Autodesk peeled back another layer of detail about its new Inventor Fusion technology, specifically showcasing a new change manager function that unites direct and parametric modeling workflows within a single digital CAD model. The second preview, available now on Autodesk Labs, provides a first look at technology, which gives users the freedom to choose the best modeling approach for their particular task and move back and forth as necessary.
As Kevin Schneider, Autodesk product manager, explains it, the change manager function lets users edit a model in Inventor Fusion and then move it into Inventor, where the model is automatically updated if the user decides to accept the changes. Unlike other solutions, which Schneider says deliver direct modeling capabilities by adding features at the bottom of the history tree, Autodesk’s approach won’t inject inaccuracies into the CAD model, Rather, he says users will be presented with the changes made to the original parametric features and they can choose to accept or deny them as they see fit. Schneider says Autodesk is going with this approach because of feedback it heard directly from customers. “We clearly heard customers say we need changes made in a history-free way to be seamlessly represented in the model’s parametric history,” he explains.
Samsung's Galaxy line of smartphones used to fare quite well in the repairability department, but last year's flagship S5 model took a tumble, scoring a meh-inducing 5/10. Will the newly redesigned S6 lead us back into star-studded territory, or will we sink further into the depths of a repairability black hole?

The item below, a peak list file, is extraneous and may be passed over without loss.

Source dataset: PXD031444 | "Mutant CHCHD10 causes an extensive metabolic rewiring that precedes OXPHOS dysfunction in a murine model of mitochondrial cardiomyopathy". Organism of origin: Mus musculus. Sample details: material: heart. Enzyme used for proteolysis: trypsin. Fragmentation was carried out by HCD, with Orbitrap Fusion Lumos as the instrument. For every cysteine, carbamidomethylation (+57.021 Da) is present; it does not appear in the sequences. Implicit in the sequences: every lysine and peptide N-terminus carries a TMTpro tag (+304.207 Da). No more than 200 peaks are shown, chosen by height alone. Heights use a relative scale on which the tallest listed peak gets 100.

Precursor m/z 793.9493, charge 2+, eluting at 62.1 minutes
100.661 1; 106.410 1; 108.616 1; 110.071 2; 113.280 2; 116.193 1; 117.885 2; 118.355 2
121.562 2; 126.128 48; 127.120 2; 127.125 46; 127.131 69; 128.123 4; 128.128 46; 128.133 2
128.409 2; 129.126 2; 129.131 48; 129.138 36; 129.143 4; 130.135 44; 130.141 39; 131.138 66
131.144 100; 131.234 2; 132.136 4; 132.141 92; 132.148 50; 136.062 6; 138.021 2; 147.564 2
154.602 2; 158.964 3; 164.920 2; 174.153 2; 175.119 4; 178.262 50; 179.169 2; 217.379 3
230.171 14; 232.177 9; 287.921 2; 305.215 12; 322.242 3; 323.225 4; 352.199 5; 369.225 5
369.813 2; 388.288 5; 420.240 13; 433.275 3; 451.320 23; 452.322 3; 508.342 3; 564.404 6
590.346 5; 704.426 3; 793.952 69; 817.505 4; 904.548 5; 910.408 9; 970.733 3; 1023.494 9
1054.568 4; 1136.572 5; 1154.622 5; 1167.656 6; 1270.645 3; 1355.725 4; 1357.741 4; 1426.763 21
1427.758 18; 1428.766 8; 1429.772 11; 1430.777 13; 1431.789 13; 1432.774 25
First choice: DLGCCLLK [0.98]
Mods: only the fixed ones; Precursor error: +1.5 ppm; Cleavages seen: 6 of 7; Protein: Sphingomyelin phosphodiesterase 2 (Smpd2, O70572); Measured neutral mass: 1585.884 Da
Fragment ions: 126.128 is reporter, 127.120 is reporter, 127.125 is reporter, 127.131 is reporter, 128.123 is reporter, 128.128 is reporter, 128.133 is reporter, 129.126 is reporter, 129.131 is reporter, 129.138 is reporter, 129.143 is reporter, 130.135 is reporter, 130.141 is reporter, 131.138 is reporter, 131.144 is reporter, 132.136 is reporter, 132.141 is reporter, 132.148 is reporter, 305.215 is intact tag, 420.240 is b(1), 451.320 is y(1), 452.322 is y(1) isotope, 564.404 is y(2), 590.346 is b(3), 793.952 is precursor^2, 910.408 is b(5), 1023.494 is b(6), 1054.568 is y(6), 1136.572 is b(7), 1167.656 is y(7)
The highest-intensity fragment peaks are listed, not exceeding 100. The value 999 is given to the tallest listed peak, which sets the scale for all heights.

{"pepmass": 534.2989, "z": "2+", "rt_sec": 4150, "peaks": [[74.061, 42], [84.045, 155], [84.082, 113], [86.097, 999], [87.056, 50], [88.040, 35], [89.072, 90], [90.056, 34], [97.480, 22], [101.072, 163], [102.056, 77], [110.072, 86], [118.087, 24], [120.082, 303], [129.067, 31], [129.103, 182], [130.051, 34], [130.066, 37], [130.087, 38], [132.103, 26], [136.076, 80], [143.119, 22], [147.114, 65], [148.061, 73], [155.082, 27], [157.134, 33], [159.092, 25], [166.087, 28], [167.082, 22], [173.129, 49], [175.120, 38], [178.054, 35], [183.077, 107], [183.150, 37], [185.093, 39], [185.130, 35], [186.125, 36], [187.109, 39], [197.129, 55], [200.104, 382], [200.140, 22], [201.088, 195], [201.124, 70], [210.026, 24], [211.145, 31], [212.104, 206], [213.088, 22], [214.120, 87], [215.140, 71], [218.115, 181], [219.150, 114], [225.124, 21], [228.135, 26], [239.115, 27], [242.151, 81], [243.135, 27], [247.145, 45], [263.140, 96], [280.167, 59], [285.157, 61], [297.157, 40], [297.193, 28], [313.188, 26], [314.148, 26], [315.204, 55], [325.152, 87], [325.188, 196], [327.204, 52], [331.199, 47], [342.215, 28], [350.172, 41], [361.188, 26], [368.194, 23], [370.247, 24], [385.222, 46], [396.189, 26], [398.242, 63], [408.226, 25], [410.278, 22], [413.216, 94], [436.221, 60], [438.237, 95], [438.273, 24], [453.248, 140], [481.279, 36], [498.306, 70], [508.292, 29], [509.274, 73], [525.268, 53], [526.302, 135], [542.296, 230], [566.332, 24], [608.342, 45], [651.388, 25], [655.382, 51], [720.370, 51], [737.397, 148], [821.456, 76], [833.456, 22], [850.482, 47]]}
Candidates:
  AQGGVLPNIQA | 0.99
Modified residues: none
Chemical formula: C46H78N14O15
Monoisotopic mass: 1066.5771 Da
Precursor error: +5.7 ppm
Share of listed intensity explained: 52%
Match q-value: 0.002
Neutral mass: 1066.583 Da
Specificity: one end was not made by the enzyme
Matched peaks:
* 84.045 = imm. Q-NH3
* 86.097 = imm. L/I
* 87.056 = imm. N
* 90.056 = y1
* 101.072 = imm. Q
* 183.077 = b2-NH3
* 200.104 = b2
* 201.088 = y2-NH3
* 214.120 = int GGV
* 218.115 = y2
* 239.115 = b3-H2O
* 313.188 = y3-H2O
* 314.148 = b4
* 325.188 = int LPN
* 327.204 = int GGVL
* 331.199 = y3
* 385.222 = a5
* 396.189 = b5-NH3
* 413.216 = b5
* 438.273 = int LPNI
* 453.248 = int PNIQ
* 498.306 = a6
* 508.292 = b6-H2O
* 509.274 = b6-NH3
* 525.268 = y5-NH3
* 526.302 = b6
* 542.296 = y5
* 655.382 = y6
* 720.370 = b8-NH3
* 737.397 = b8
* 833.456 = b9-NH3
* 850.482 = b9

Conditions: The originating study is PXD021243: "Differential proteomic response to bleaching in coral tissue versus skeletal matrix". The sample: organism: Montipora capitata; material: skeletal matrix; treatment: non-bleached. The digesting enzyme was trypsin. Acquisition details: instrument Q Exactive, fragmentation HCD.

In 2003, the world contained just over 500 million Internet-connected devices. By 2010, this figure had risen to 12.5 billion connected objects, almost six devices per individual with access to the Internet. Now, as we move into 2015, the number of connected 'things' is expected to reach 25 billion, ultimately edging toward 50 billion by the end of the decade.
NASA engineer Brian Trease studied abroad in Japan as a high school student and used to fold fast-food wrappers into cranes using origami techniques he learned in library books. Inspired by this, he began to imagine that origami could be applied to building spacecraft components, particularly solar panels that could one day send solar power from space to be used on earth.
Biomedical engineering is one of the fastest growing engineering fields; from medical devices and pharmaceuticals to more cutting-edge areas like tissue, genetic, and neural engineering, US biomedical engineers (BMEs) boast salaries nearly double the annual mean wage and have faster than average job growth.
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